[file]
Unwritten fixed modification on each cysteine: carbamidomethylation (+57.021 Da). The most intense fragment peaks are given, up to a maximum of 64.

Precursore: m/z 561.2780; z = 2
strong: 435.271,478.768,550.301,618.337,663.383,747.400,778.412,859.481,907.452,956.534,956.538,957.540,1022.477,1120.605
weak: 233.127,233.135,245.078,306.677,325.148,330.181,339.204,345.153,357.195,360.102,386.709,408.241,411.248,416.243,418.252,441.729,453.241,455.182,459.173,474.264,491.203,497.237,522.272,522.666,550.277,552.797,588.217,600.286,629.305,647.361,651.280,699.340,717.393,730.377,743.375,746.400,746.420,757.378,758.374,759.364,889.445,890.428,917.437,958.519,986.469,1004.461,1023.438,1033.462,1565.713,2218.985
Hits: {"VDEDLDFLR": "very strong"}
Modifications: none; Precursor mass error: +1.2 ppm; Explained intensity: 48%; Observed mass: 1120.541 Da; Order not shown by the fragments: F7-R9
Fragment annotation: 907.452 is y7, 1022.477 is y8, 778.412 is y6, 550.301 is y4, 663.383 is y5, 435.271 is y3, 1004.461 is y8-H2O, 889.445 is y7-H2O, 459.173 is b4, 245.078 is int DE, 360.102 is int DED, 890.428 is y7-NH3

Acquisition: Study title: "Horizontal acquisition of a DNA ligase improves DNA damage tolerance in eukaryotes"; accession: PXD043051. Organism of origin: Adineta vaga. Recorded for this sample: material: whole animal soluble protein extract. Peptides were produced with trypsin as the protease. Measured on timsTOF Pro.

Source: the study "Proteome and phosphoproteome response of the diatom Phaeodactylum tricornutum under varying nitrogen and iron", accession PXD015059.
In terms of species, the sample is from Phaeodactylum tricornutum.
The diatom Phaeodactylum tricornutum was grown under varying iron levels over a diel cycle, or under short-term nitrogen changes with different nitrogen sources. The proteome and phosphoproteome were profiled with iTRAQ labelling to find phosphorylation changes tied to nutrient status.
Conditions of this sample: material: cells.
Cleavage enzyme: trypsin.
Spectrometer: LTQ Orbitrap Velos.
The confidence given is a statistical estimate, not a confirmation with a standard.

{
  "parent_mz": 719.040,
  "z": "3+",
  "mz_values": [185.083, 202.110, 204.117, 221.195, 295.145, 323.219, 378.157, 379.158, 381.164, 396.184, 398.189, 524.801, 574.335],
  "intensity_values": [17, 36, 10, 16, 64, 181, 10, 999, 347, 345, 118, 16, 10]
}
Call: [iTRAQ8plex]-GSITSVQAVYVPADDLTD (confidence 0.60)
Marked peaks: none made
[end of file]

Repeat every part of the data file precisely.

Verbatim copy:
Unwritten fixed modification on each cysteine: carbamidomethylation (+57.021 Da). The most intense fragment peaks are given, up to a maximum of 64.

Precursore: m/z 561.2780; z = 2
strong: 435.271,478.768,550.301,618.337,663.383,747.400,778.412,859.481,907.452,956.534,956.538,957.540,1022.477,1120.605
weak: 233.127,233.135,245.078,306.677,325.148,330.181,339.204,345.153,357.195,360.102,386.709,408.241,411.248,416.243,418.252,441.729,453.241,455.182,459.173,474.264,491.203,497.237,522.272,522.666,550.277,552.797,588.217,600.286,629.305,647.361,651.280,699.340,717.393,730.377,743.375,746.400,746.420,757.378,758.374,759.364,889.445,890.428,917.437,958.519,986.469,1004.461,1023.438,1033.462,1565.713,2218.985
Hits: {"VDEDLDFLR": "very strong"}
Modifications: none; Precursor mass error: +1.2 ppm; Explained intensity: 48%; Observed mass: 1120.541 Da; Order not shown by the fragments: F7-R9
Fragment annotation: 907.452 is y7, 1022.477 is y8, 778.412 is y6, 550.301 is y4, 663.383 is y5, 435.271 is y3, 1004.461 is y8-H2O, 889.445 is y7-H2O, 459.173 is b4, 245.078 is int DE, 360.102 is int DED, 890.428 is y7-NH3

Acquisition: Study title: "Horizontal acquisition of a DNA ligase improves DNA damage tolerance in eukaryotes"; accession: PXD043051. Organism of origin: Adineta vaga. Recorded for this sample: material: whole animal soluble protein extract. Peptides were produced with trypsin as the protease. Measured on timsTOF Pro.

Source: the study "Proteome and phosphoproteome response of the diatom Phaeodactylum tricornutum under varying nitrogen and iron", accession PXD015059.
In terms of species, the sample is from Phaeodactylum tricornutum.
The diatom Phaeodactylum tricornutum was grown under varying iron levels over a diel cycle, or under short-term nitrogen changes with different nitrogen sources. The proteome and phosphoproteome were profiled with iTRAQ labelling to find phosphorylation changes tied to nutrient status.
Conditions of this sample: material: cells.
Cleavage enzyme: trypsin.
Spectrometer: LTQ Orbitrap Velos.
The confidence given is a statistical estimate, not a confirmation with a standard.

{
  "parent_mz": 719.040,
  "z": "3+",
  "mz_values": [185.083, 202.110, 204.117, 221.195, 295.145, 323.219, 378.157, 379.158, 381.164, 396.184, 398.189, 524.801, 574.335],
  "intensity_values": [17, 36, 10, 16, 64, 181, 10, 999, 347, 345, 118, 16, 10]
}
Call: [iTRAQ8plex]-GSITSVQAVYVPADDLTD (confidence 0.60)
Marked peaks: none made